Tell us about your master class “Don’t Think, Feel”. What can students expect to get out of it?

In this class we’ll focus on establishing honest, specific and consistent emotional perspectives at the top of the scene and then explore how our strict commitment to these choices can make navigating a scene easier on us and tons more fun.

You are also teaching another class on Saturday. Tell us about your “Stranger Danger” workshop.

I feel like a lot of improvisers are, with good reason, told to avoid “scenes with strangers” because of how question-heavy and surface-level the relationships tend to be. What we’ll focus on in this workshop is quickly cutting through the “politeness” that often plagues these kind of scenes, so that the improvisers are able dig into something interesting much quicker.

What are you most excited about for Improv Wins?

Getting to teach, learn and perform in another city. I’m especially looking forward to the faculty show on Sunday. Also, I just really love New Orleans. I’ve been to NOLA for Hell Yes Fest the past three years and I can’t wait to walk around the the streets again with a drink in my hand and a po’ boy on my mind.

What’s the best piece of advice you ever received for the stage?

“Try playing characters who are genuinely happy.”

What’s the best piece of advice you can give?

The best form of support you can give your scene partner(s) is to allow yourself to be affected by them.

David Pijor is a co-founder of Coalition Theater in Richmond, Virginia.  David is teaching two workshops this weekend at Improv Wins.  He will be teaching a basic workshop on Saturday at 3:30 entitled “Stranger Danger”.  He will also teach a master class on Sunday morning at 10am entitled “Don’t Think. Feel.”  You can sign up at ImprovWins.com.

Improv Wins Interviews: Derek Dupuy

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How long have you been performing?
I’ve been performing for around six or seven years.
What is your comedic background?
I’m an improviser and sketch comedian.  I’m a co-founder of The New Movement in New Orleans.  I am a founding member of the sketch group Stupid Time Machine.  I have performed all over the country in countless comedy festivals as well as toured a few times.  I also served as Artistic Director for over three years at TNM Nola.
What did your job as Artistic Director teach you?
It taught me, through mistakes and successes, how to build things out from a programming perspective.  It taught me how to gauge people and try to get the best out of them.  It taught me peoples limits.  It gave me a good eye for weak points and strengths, in players, groups, and productions.  It developed my problem solving eye.  And it really allowed me to see the little things that make a show succeed or fail as a whole.
You are teaching two workshops this weekend.  Traditionally, you have taught improv workshops at the conference.  This year you are teaching two subjects that have more to do with production and promotion.  Why is that?
While I really enjoy teaching improv, I feel as though so much is covered at the conference that I’d rather give something that I feel is needed a bit more than simply my take on improv.  Both of these workshops address topics that often fall by the wayside.  Topics that most people could use a little more knowledge on.  Things that we assume people can figure out and things that people assume will be easy.  It’s the stuff that falls through the cracks.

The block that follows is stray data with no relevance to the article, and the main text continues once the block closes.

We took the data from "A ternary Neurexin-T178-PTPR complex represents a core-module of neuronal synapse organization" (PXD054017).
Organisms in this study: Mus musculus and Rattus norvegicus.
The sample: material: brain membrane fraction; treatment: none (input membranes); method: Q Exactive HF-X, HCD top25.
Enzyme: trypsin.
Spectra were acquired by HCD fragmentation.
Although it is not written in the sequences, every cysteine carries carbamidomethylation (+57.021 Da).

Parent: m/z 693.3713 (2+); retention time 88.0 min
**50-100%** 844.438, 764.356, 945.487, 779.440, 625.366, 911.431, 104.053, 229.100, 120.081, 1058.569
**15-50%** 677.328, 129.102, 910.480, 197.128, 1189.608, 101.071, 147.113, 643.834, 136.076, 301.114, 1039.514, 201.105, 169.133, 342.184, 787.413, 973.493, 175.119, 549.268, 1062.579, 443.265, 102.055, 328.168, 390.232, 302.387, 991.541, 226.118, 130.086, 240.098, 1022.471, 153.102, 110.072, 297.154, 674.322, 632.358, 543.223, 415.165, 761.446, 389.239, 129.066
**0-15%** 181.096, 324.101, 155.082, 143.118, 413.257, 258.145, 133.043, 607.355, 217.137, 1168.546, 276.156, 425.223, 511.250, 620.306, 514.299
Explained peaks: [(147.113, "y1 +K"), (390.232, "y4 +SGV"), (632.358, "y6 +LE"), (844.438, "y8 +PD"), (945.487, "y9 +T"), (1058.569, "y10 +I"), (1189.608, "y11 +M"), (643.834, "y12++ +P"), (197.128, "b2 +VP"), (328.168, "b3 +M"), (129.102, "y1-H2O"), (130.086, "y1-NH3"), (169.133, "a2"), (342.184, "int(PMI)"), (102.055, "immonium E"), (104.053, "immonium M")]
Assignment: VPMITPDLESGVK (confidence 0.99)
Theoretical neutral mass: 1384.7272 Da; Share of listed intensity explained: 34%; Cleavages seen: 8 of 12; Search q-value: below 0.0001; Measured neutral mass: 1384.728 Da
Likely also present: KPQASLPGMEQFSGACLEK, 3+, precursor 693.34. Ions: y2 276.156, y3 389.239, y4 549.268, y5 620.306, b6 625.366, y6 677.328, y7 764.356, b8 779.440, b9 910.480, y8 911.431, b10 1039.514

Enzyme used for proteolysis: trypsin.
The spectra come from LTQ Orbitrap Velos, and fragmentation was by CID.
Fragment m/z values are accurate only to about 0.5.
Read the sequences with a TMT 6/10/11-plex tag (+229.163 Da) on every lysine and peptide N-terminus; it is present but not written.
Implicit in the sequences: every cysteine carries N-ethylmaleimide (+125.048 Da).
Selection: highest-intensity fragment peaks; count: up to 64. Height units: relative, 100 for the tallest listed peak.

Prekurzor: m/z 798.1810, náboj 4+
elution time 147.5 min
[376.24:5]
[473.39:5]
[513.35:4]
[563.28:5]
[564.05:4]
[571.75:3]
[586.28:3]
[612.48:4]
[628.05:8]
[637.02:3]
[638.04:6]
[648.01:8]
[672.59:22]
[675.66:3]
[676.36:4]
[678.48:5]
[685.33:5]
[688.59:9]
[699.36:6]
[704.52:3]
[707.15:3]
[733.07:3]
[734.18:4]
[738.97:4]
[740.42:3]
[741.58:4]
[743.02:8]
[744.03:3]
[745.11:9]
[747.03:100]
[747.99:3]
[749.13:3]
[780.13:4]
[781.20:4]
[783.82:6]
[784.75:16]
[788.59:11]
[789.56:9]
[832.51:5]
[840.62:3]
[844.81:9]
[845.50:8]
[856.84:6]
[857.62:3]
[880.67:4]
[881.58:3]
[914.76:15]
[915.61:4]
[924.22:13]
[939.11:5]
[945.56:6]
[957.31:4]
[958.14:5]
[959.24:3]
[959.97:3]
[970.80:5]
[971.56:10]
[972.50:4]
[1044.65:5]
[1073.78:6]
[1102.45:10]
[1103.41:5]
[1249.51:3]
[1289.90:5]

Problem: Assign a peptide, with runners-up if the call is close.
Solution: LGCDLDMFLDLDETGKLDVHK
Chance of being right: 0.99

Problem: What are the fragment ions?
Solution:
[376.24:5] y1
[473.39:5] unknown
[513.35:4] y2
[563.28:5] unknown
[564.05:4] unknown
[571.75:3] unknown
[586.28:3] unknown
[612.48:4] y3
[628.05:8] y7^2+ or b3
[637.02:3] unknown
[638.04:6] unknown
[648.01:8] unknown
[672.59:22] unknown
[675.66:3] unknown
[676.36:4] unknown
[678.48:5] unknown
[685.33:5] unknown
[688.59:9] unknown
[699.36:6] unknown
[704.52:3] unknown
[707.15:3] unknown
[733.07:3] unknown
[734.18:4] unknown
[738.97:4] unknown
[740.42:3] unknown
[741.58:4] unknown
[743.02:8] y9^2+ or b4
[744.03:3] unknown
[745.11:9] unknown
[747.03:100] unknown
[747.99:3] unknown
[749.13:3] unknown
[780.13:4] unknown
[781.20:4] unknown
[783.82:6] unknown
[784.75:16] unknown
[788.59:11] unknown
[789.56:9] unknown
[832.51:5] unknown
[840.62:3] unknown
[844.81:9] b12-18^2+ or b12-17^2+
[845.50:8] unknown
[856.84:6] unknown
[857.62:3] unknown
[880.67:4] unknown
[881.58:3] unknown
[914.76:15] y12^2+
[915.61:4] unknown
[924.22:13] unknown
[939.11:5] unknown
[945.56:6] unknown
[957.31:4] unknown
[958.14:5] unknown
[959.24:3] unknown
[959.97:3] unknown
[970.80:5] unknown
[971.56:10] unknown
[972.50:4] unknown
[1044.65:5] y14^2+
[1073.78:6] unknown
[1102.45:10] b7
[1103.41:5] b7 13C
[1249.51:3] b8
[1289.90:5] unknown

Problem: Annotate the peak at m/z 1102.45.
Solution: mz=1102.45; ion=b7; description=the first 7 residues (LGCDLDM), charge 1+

On Saturday at 3:30pm, you are teaching a workshop called “Becoming Box Office”.  Tell us about that.
This workshop is a guide to promoting your show and building your group’s brand.  I watch groups constantly fizzle out and fall apart because they never grow their brand.  They end up MAYBE putting up a Facebook event if someone gets on them enough and some of the group invite people and plug it and others don’t.  That is the typical response.  I want to show people how to get creative.  I really think that everyone in a group can get behind a good plan but the key is having a plan.  I’m going to share some creative ways to draw consistent crowds and gain a following that makes performing even more fun and rewarding.  Why wouldn’t you want to perform in front of big crowds?  You can and it’s a lot easier than you think.  I want to help people formulate a plan for success for your group.  It’s far more rewarding when it’s going well.
Why is that important?
Because a bigger crowd equals more energy, more of an audience sample to ply your craft, more of a fun time, and more opportunity.  You’ll get better quicker with big shows and it’s not work if it’s fun.
 
Who do you hope to attract to this workshop?
 
Anyone and everyone who is in a group or wants to produce a show.  I at least hope that groups can look at this and send one or two people who can mine the information I share and bring it back to their group.  I just want to help people have better crowds and build a name for themselves.  It’s the next step of the ride and it’s shocking how many people don’t get to experience it.  I just want to help.
You are also teaching another workshop. On Sunday at 2, you are teaching The Beast of Live Sketch.  What does that workshop entail?
I think it’s become very trendy to do sketch.  Everyone is filming sketches.  Everyone is putting up a sketch at some mic or sketch jam.  People do that, get a taste for it, and then they make the natural jump to doing some form of a full length live show.  And that’s when things gets exposed.  A live sketch show is not an easy thing to do.  From the casting to the writing to the staging, etc. People become overwhelmed and learn the hard way that you can make a thousand mistakes before the show even starts.  I want to cut out people’s workload so they can hit the ground running.